Now, Smollett seemed to believe that being a victim would elevate his stature, which says a lot, about what we honor, in society today.

Almost as sick is that throughout his trial, Smollett continued to insist that he was telling the truth, as if repetition of the lie, would somehow erase, the overwhelming evidence, and even the confessions, of his accomplices. Of course, hate crime hoaxes do real harm. They are used to discredit actual incidents that often get less attention than this celebrity scam. After all, the FBI reports that hate crimes have been on the rise, hitting a 12-year high, in 2020.

So, it's no surprise that many initially took Smollett, at his word. Attempting a hate crime hoax, this brazen, seemed unthinkable. So, friends, and fellow celebrities, and many Democratic politicians, put out statements of support, including Joe Biden, Kamala Harris, and AOC, who absent any evidence, seem to immediately assume Smollett was telling the truth.

A right-wing talk TV has made much of this, ignoring the fact that even then President Donald Trump offered sympathetic words, in the wake of the alleged attack.

But, as the days went by, there was increased skepticism as well. Chicago Sun-Times columnist, Mary Mitchell wrote, "The incident sounds so bizarre, it's easy to doubt that it happened."

When Cook County prosecutors tried to make it go away, Chicago's Democratic mayor, at the time, Rahm Emanuel, called it a whitewash of justice, while the Police Chief released more and more information. Ultimately, the trial went forward. The truth came out.

But as CNN's Oliver Darcy points out, right-wing talking heads are trying to use the verdict, put the media on trial, saying it was complicit, in amplifying the hoax. It's a self-serving charge.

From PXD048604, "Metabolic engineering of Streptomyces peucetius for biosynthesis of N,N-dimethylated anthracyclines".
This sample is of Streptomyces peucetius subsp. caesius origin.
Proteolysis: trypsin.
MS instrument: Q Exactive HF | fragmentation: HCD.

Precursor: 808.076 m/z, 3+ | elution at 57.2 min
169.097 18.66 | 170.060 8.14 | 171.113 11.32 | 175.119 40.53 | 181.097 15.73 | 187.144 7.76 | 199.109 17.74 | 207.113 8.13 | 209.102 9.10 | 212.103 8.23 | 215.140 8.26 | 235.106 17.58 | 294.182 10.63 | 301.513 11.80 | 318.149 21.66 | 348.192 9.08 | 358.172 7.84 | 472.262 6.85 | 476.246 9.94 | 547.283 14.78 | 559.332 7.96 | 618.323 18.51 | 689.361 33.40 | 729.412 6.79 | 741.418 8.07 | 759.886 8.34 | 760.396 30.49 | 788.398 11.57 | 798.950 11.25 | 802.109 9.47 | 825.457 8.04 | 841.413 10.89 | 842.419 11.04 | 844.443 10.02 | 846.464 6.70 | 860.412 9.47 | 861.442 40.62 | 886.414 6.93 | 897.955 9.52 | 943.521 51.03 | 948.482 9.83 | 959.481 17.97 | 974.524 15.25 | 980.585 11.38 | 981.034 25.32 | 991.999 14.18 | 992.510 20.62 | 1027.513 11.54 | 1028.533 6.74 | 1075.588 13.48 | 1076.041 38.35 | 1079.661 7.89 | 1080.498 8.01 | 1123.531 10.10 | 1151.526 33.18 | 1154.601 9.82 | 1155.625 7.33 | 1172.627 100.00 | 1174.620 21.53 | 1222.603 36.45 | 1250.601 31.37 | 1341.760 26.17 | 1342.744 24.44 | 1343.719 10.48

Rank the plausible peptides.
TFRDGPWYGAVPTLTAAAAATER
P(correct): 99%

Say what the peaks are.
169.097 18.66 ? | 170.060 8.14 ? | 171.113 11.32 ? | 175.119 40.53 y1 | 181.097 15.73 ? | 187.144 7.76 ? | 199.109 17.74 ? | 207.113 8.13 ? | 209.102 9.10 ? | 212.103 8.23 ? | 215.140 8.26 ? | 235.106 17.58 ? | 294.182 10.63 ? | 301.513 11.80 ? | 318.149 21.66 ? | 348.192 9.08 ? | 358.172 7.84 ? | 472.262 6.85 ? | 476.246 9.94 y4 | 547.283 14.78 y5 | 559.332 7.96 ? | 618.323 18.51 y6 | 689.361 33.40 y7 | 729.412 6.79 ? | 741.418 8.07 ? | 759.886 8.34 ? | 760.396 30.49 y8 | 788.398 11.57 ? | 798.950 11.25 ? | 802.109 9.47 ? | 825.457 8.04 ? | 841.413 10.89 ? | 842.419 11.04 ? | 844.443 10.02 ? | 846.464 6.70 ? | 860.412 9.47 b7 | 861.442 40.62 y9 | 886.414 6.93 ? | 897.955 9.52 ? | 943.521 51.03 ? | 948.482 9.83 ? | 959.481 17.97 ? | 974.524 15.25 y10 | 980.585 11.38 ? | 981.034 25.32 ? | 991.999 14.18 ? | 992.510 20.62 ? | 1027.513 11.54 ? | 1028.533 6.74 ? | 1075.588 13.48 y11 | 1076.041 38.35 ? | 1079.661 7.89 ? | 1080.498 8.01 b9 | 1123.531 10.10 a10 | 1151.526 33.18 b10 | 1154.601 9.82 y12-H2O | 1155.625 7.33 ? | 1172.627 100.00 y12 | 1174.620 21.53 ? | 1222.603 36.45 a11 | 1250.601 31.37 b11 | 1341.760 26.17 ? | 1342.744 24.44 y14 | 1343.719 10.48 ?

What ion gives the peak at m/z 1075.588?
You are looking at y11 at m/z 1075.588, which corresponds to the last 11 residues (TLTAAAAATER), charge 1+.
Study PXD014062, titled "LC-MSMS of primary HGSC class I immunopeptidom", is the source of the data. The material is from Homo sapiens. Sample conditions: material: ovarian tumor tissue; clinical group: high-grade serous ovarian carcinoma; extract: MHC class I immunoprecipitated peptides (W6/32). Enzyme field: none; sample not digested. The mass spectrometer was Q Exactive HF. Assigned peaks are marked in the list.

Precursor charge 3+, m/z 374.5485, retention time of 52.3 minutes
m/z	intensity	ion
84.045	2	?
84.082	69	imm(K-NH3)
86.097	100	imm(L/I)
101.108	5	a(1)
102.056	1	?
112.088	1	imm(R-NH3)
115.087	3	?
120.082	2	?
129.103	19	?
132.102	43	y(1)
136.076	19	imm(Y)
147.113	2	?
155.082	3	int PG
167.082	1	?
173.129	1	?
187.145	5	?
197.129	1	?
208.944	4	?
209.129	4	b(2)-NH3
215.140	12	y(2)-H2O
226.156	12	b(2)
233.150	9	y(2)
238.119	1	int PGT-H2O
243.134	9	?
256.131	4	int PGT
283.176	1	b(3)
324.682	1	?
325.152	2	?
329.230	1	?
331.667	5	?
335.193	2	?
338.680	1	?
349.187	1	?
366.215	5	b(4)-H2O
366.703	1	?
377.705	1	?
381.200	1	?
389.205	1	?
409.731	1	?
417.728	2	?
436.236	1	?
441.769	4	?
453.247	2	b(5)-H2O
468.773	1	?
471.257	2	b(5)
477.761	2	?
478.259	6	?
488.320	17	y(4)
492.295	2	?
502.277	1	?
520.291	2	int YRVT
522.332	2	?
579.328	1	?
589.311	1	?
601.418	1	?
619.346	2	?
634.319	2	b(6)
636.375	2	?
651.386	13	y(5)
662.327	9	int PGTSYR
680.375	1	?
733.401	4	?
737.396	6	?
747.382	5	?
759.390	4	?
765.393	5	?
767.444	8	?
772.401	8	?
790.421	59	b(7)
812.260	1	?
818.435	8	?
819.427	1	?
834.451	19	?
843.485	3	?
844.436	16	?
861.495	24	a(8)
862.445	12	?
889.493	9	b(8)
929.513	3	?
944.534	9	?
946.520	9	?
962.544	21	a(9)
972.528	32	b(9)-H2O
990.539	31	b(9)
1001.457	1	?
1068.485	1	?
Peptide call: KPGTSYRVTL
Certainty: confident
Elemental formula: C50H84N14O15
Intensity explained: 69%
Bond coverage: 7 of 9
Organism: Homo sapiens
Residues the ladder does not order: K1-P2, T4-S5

Let's try to cut through the situational ethics, and apply the same standards, across the partisan divide.

Jussie Smollett's repetition of a lie did not make it true. He apparently thought that by playing the victim, regardless of evidence, he could benefit from the attention.

It's a strategy he might as well have learned from Donald Trump. When caught in a lie, double down, lie more, play the victim, ignore facts, make excuses, demonize the other side, and hope the confusion muddies the waters enough, to fool your supporters, and avoid accountability.

Didn't work in Jussie Smollett's case. The trial brought the truth to light. But he's an actor. Donald Trump was President of the United States. He should not be held to a lower standard.


And yet, so far, he has totally avoided legal accountability, for his hoax, defrauding the American people, by continuing to lie, about a free and fair election, he lost, trying to intimidate election officials, and interfere in election results, both crimes, by the way, inciting insurrection, sowing, distrust, in our democracy, in the process.

And, of course, despite all the evidence, Donald Trump's Big Lie continues to be amplified, by right-wing media. In that sense, Donald Trump is the Jussie Smollett of American politics.

We break this fever, when we follow the facts without fear or favor, remembering that all lies stop, where accountability starts. And that's your Reality Check.

Back to you, Michael.

SMERCONISH: My thanks to John Avlon.

We'll be right back, with your reaction to tonight's program.


SMERCONISH: Time to see how you responded, to the survey question tonight, at

We were asking this. "Should noncitizens have the right to vote in local elections?"

Survey says 83 percent, no. 17 percent. Pretty decisive result.

Time for one quick tweet. What is it?

"I think the American public for surviving all of this."

Not a bad answer, Nancy. Thanks for tweeting at me.

"DON LEMON TONIGHT" is in the on-deck circle. And here he is.